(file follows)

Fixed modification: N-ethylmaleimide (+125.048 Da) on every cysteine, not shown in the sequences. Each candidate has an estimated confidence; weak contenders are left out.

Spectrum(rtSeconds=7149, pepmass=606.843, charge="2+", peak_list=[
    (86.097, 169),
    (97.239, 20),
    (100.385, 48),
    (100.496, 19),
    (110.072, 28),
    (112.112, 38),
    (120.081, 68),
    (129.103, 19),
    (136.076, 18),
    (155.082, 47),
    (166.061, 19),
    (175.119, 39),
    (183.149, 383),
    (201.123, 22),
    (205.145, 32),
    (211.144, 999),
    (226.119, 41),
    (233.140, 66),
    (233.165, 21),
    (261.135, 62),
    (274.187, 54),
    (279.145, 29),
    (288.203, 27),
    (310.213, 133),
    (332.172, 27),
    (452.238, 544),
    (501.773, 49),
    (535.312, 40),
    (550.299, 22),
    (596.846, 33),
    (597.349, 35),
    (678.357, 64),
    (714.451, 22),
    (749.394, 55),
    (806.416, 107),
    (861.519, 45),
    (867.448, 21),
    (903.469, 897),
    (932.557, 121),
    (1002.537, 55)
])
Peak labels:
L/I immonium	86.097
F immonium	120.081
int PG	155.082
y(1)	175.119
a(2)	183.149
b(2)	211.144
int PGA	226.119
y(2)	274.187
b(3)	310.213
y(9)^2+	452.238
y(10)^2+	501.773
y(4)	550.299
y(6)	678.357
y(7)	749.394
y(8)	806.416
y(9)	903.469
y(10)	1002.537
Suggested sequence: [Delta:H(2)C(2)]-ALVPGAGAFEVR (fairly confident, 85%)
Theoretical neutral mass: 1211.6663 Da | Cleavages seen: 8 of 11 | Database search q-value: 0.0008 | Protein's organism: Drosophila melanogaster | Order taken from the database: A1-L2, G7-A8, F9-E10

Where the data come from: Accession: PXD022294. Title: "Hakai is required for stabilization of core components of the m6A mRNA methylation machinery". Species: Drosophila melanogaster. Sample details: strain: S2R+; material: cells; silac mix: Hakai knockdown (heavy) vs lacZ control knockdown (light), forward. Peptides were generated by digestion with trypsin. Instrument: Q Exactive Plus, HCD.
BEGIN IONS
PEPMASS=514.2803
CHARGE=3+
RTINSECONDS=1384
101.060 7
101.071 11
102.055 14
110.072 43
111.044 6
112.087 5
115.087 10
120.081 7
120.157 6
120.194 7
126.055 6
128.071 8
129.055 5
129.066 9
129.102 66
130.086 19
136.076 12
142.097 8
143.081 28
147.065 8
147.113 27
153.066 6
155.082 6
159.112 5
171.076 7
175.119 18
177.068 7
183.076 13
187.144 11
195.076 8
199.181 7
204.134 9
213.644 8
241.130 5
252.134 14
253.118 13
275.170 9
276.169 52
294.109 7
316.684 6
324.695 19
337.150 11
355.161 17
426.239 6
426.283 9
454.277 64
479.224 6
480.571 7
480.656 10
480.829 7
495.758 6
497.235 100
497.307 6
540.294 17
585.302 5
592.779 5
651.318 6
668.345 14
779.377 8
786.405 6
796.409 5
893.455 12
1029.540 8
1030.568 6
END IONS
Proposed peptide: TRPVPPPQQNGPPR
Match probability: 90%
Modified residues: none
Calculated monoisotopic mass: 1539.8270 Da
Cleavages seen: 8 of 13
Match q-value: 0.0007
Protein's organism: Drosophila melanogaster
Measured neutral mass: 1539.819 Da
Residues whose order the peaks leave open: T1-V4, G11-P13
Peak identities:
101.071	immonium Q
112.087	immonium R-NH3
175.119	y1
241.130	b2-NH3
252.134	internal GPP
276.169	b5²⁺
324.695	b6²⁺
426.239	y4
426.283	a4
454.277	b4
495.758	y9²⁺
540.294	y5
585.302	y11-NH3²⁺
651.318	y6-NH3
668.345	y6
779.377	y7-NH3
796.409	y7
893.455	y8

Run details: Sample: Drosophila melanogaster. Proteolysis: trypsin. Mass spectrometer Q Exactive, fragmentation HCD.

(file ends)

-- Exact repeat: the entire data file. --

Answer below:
Fixed modification: N-ethylmaleimide (+125.048 Da) on every cysteine, not shown in the sequences. Each candidate has an estimated confidence; weak contenders are left out.

Spectrum(rtSeconds=7149, pepmass=606.843, charge="2+", peak_list=[
    (86.097, 169),
    (97.239, 20),
    (100.385, 48),
    (100.496, 19),
    (110.072, 28),
    (112.112, 38),
    (120.081, 68),
    (129.103, 19),
    (136.076, 18),
    (155.082, 47),
    (166.061, 19),
    (175.119, 39),
    (183.149, 383),
    (201.123, 22),
    (205.145, 32),
    (211.144, 999),
    (226.119, 41),
    (233.140, 66),
    (233.165, 21),
    (261.135, 62),
    (274.187, 54),
    (279.145, 29),
    (288.203, 27),
    (310.213, 133),
    (332.172, 27),
    (452.238, 544),
    (501.773, 49),
    (535.312, 40),
    (550.299, 22),
    (596.846, 33),
    (597.349, 35),
    (678.357, 64),
    (714.451, 22),
    (749.394, 55),
    (806.416, 107),
    (861.519, 45),
    (867.448, 21),
    (903.469, 897),
    (932.557, 121),
    (1002.537, 55)
])
Peak labels:
L/I immonium	86.097
F immonium	120.081
int PG	155.082
y(1)	175.119
a(2)	183.149
b(2)	211.144
int PGA	226.119
y(2)	274.187
b(3)	310.213
y(9)^2+	452.238
y(10)^2+	501.773
y(4)	550.299
y(6)	678.357
y(7)	749.394
y(8)	806.416
y(9)	903.469
y(10)	1002.537
Suggested sequence: [Delta:H(2)C(2)]-ALVPGAGAFEVR (fairly confident, 85%)
Theoretical neutral mass: 1211.6663 Da | Cleavages seen: 8 of 11 | Database search q-value: 0.0008 | Protein's organism: Drosophila melanogaster | Order taken from the database: A1-L2, G7-A8, F9-E10

Where the data come from: Accession: PXD022294. Title: "Hakai is required for stabilization of core components of the m6A mRNA methylation machinery". Species: Drosophila melanogaster. Sample details: strain: S2R+; material: cells; silac mix: Hakai knockdown (heavy) vs lacZ control knockdown (light), forward. Peptides were generated by digestion with trypsin. Instrument: Q Exactive Plus, HCD.
BEGIN IONS
PEPMASS=514.2803
CHARGE=3+
RTINSECONDS=1384
101.060 7
101.071 11
102.055 14
110.072 43
111.044 6
112.087 5
115.087 10
120.081 7
120.157 6
120.194 7
126.055 6
128.071 8
129.055 5
129.066 9
129.102 66
130.086 19
136.076 12
142.097 8
143.081 28
147.065 8
147.113 27
153.066 6
155.082 6
159.112 5
171.076 7
175.119 18
177.068 7
183.076 13
187.144 11
195.076 8
199.181 7
204.134 9
213.644 8
241.130 5
252.134 14
253.118 13
275.170 9
276.169 52
294.109 7
316.684 6
324.695 19
337.150 11
355.161 17
426.239 6
426.283 9
454.277 64
479.224 6
480.571 7
480.656 10
480.829 7
495.758 6
497.235 100
497.307 6
540.294 17
585.302 5
592.779 5
651.318 6
668.345 14
779.377 8
786.405 6
796.409 5
893.455 12
1029.540 8
1030.568 6
END IONS
Proposed peptide: TRPVPPPQQNGPPR
Match probability: 90%
Modified residues: none
Calculated monoisotopic mass: 1539.8270 Da
Cleavages seen: 8 of 13
Match q-value: 0.0007
Protein's organism: Drosophila melanogaster
Measured neutral mass: 1539.819 Da
Residues whose order the peaks leave open: T1-V4, G11-P13
Peak identities:
101.071	immonium Q
112.087	immonium R-NH3
175.119	y1
241.130	b2-NH3
252.134	internal GPP
276.169	b5²⁺
324.695	b6²⁺
426.239	y4
426.283	a4
454.277	b4
495.758	y9²⁺
540.294	y5
585.302	y11-NH3²⁺
651.318	y6-NH3
668.345	y6
779.377	y7-NH3
796.409	y7
893.455	y8

Run details: Sample: Drosophila melanogaster. Proteolysis: trypsin. Mass spectrometer Q Exactive, fragmentation HCD.